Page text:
Ross Douthat’s last column was about—Wait for it!—how the decline of marriage is causing income inequality, More Imperfect Unions. But that’s really just the pretext. The actual point of the article is to complain that liberals are not willing to look at evidence, the way he and other conservative “reformers” are. It’s a funny claim, given that not only have liberals yielded on some of this nonsense, but the Democratic Party actually passed legislation. A large part of “ending welfare as we know it” was about reforming the social ills of the poor that were supposedly holding them back from becoming nice middle class people.
Douthat starts with conservative concessions that he doubtless thinks are major. He says that conservatives ought to admit that mass incarceration and “creative destruction” have “often made it harder for low-income men to find steady work.” (They have also made men with steady work unable to support a family, but Douthat doesn’t seem interested in that issue.) But the only policy recommendation he has is maybe a bit more along the lines of the earned income tax credit. So he, a supposed conservative reformer, is offering up less than the bare minimum here. There is no discussion of unions, which have been effectively destroyed thanks to the work of conservative US government policy. And somehow the decade’s long attack on the middle class is going to be reverse by subsidizing minimum wage pay checks? I hate to be the bringer of bad news, but the government already subsidizes minimum wage work. And this is a subsidy not of the worker but of the employers.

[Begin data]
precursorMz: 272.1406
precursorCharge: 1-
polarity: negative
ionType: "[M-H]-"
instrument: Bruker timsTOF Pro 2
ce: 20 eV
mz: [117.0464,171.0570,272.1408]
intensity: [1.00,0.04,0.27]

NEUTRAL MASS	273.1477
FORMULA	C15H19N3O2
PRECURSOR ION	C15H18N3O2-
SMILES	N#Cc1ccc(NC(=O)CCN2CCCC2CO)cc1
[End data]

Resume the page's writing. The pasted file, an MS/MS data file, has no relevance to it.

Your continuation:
It gets worse. He claims, “Right now, I think some conservatives—though not enough Republican politicians—are willing to concede these points.” If by “not enough Republican politicians” Douthat means “none at all,” then I’m with him. I’m sure that Douthat can point to a handful of politicians who might give lip service to this. But when it comes down to it, who in Congress is willing to redistribute even a penny to the poor? As Jonathan Chait has pointed out recently, even the couple of policy initiatives designed to encourage marriage just take money away from one set of poor people to give it to another. This isn’t serious policy.
(This is something that really annoys me about “reformers” like Douthat. They are forever claiming that plans like Rubio’s are serious when they are just for show. I’ll admit that when it comes to immigration reform, Republicans have put forward some actual plans. But when it comes to doing something about the poor, the Republican Party is only interested in looking like they are doing something. And even if they backed something like Rubio’s plan, it would hardly be a compromise: taking from one group that they don’t care about to give to another group they don’t care about.)
Liberals Won’t Compromise
But that’s all preamble. After talking about what little he thinks conservatives need to concede, Douthat gets to his real point, which is that while the conservatives are looking at the evidence and changing, those liberals have just ossified:
But I don’t see a readiness among liberals to make any concessions of their own, beyond the minimal acknowledgment that all things being equal, two parents are often better than one.